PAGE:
(From Lives of Scottish Worthies, vol. 2.)

[James I. king of Scotland was born in 1394. In 1405, he was sent by his father, Robert III., to France to escape the danger to which he was exposed by the ambition of his uncle, but being taken by an English squadron, he and his whole suite were carried prisoners to the Tower of London. Here he received an excellent education from Henry IV. of England, who placed him under the care of Sir John de Pelham, constable of Pevensey Castle, to which the youthful and royal captive was conducted. Pelham was a man of note, both as a statesman and a warrior, and on all occasions, Henry appears to have manifested for him a high esteem and consideration. The youthful portrait of James is thus drawn by Mr. Tytler in the above-named work.]

He had just reached the age of eleven years, when the young candidate for knighthood was usually taken out of the hands of the women to whom his infancy and extreme boyhood had been intrusted and when it was thought proper for him to commence his education in earnest. It was at this age that the parents selected some veteran and able soldier of noble family, under whose roof their son was placed, and in whose castle, commencing his services in the capacity of a page, he received his instruction in the exercises and accomplishments befitting his condition. Thus Edward the Black Prince delivered his young son Richard, afterwards Richard II., to Sir Guiscard d'Angle as his military tutor; esteeming him one of the most experienced and distinguished knights in his service. We read also that Henry IV. intrusted the education of his son Henry, afterwards the great Henry V., to Sir Thomas Percy, a brave and veteran warrior, afterwards Earl of Worcester; and on the same principle the English king, although, for reasons of state, he determined to retain the King of Scotland in his own hands, generously selected for him a military governor, whose character was a guarantee for his being brought up in a manner suitable to his royal rank.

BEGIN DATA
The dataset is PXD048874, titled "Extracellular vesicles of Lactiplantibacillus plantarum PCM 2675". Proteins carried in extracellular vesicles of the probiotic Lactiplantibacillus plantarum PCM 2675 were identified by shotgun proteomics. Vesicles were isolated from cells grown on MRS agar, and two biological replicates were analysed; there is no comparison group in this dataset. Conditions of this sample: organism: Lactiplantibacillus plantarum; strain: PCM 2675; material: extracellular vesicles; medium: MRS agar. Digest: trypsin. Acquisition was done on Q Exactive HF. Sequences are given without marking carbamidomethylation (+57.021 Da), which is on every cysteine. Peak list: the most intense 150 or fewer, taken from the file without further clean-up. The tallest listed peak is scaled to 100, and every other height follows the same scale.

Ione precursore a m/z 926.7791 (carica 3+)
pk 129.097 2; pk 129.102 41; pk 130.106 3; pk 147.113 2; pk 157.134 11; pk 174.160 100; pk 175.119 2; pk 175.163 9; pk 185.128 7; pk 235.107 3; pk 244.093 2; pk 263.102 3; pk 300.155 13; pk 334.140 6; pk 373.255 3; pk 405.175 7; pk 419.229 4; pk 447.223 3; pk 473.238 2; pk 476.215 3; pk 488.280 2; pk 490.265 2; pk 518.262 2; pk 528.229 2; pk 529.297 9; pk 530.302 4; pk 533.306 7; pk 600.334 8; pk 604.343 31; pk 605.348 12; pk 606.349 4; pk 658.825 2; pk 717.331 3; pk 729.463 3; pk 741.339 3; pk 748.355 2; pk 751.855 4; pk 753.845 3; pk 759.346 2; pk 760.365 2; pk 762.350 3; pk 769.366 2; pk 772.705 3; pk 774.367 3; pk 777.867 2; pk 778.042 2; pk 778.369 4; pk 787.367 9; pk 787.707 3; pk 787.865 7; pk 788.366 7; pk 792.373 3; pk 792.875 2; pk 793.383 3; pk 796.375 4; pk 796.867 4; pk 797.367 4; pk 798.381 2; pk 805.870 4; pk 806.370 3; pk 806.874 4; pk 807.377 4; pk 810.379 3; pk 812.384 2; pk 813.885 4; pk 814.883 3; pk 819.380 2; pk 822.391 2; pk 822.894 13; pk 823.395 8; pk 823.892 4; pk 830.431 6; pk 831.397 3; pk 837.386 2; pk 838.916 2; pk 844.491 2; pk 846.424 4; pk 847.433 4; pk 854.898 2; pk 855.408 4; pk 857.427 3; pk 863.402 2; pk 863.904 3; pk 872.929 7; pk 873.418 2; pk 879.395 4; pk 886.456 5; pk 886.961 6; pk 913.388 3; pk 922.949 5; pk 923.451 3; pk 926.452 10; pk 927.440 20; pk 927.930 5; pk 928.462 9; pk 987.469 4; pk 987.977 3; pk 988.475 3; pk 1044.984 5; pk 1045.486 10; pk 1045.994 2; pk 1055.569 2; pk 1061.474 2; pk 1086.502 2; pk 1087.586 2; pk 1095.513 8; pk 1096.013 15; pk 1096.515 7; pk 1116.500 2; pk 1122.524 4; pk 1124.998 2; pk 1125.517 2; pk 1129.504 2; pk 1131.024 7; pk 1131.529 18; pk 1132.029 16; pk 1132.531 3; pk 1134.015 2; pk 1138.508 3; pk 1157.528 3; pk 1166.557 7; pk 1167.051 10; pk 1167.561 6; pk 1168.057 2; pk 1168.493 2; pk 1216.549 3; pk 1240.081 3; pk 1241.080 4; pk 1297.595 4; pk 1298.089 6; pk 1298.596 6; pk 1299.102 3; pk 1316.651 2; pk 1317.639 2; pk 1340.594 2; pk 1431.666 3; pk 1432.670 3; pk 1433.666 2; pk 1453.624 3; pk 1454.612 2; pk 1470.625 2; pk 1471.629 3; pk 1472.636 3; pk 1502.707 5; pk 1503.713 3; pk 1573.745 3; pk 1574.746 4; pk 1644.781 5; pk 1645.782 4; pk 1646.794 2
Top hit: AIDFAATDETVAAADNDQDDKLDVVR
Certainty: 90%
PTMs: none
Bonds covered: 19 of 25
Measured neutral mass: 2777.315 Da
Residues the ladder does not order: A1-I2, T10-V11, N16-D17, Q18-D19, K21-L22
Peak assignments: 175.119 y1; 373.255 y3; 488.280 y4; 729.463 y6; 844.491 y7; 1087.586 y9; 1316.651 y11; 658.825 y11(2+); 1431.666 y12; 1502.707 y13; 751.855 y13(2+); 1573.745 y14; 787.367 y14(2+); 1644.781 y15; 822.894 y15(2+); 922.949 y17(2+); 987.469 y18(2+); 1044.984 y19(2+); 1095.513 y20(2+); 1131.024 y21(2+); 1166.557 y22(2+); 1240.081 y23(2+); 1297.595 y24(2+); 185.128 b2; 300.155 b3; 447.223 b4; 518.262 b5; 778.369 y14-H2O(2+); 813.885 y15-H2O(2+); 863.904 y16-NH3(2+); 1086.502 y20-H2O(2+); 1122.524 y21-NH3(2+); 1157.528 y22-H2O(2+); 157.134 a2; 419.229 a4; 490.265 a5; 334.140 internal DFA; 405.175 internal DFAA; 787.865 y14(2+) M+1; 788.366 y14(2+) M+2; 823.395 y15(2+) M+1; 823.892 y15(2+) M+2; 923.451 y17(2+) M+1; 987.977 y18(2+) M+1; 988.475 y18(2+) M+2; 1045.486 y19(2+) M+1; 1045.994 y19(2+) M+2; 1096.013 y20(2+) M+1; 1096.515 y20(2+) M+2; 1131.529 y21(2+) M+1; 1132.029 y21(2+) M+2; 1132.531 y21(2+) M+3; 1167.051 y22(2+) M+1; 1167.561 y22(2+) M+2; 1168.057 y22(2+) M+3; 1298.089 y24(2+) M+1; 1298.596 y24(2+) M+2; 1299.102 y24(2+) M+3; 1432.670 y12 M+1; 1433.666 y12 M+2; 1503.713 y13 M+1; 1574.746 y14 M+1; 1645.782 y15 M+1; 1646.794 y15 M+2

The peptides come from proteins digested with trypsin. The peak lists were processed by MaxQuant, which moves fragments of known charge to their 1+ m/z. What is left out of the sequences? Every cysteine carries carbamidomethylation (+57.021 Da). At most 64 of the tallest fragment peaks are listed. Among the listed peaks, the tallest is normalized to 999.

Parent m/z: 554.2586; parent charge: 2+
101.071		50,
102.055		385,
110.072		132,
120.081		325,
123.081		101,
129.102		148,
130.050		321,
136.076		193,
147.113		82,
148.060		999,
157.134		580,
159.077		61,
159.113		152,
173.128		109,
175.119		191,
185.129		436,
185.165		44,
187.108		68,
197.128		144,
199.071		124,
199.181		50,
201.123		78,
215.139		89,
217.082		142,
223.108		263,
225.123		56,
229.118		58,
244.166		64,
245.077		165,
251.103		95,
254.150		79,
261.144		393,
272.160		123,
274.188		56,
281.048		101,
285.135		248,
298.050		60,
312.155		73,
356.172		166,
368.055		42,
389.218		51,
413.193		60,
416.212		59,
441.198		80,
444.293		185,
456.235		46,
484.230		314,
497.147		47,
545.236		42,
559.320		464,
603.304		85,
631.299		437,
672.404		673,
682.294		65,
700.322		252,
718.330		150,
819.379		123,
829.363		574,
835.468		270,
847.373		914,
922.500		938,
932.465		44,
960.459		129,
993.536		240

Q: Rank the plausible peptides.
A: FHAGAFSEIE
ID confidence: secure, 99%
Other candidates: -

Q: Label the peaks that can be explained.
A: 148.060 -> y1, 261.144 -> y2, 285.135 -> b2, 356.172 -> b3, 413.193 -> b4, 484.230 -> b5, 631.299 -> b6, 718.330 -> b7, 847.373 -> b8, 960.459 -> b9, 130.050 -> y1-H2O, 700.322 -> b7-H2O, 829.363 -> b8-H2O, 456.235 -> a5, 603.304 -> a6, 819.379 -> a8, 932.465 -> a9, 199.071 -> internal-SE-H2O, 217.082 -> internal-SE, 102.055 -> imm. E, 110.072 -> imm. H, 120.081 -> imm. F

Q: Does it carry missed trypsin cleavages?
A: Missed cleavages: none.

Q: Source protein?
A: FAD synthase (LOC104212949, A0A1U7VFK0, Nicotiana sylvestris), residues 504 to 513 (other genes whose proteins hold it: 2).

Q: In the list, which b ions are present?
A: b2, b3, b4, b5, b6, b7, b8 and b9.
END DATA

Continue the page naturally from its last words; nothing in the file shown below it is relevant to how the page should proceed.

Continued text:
It was soon seen that the pupil was not unworthy of the master. In all athletic and manly exercises, in the use of his weapons, in his skill in horsemanship, his speed in running, his strength and dexterity as a wrestler, his firm and fair aim as a jouster and tourneyer, the young king is allowed by all contemporary writers to have arrived at a pitch of excellence which left most of the competitors of his own age behind him; and, as he advanced to maturity, his figure, although not so tall as to be majestic or imposing, was, from its make, peculiarly adapted for excellence in such accomplishments. His chest was broad and full, his arms somewhat long and muscular, his flanks thin and spare, and his limbs beautifully formed; so as to combine elegance and lightness with strength. In throwing the hammer, and propelling, or, to use the Scottish phrase, "putting" the stone, and in skill in archery, we have the testimony of an ancient chronicler, that none in his own dominions could surpass him; so that the constable of Pevensey appears to have done ample justice to his youthful charge.

But this formed only one division of his education. To skill in these warlike exercises, every youthful candidate for honour and for knighthood was expected to unite a variety of more pacific and elegant accomplishments, which were intended to render him a delightful companion in the hall, as the others were calculated to make him a formidable enemy in the field. The science of music, both instrumental and vocal; the composition and recitation of ballads, roundelays, and other minor pieces of poetry; an acquaintance with the romances and the writings of the popular poets of the times; were all essential branches in the system of education which was then adopted in the castle of every feudal chief; and from Pelham, who had himself been brought up as the squire of the Duke of Lancaster, we may be confident that the Scottish king received every advantage which could be conferred by skilful instructors, and by the most ample opportunities of cultivation and improvement. Such lessons and exhibitions, however, might have been thrown away upon many; but James had been born with those natural capacities which fitted him to excel in them. He possessed a fine and correct musical ear; a voice which was rich, flexible, and sufficiently powerful for chamber music; and an enthusiastic delight in the art, which, unless controlled by strong good sense, and a feeling of the higher destinies to which he was called, might have led to a dangerous devotion to it. The peril of such over-cultivation of this fascinating art does not appear to have been so common in those days as in our own. The brave and accomplished military leader, Sir John Chandos, sang sweetly, and solaced his master, Edward III., on a voyage, by his ballads; the same veteran soldier did not think himself demeaned by introducing a new German dance into England; and the Count de Foix frequently requested his secretaries, in the intervals of severer occupation to recreate themselves by chanting songs and roundelays.[21]

[21] Archaeologia, vol. xx. p. 59.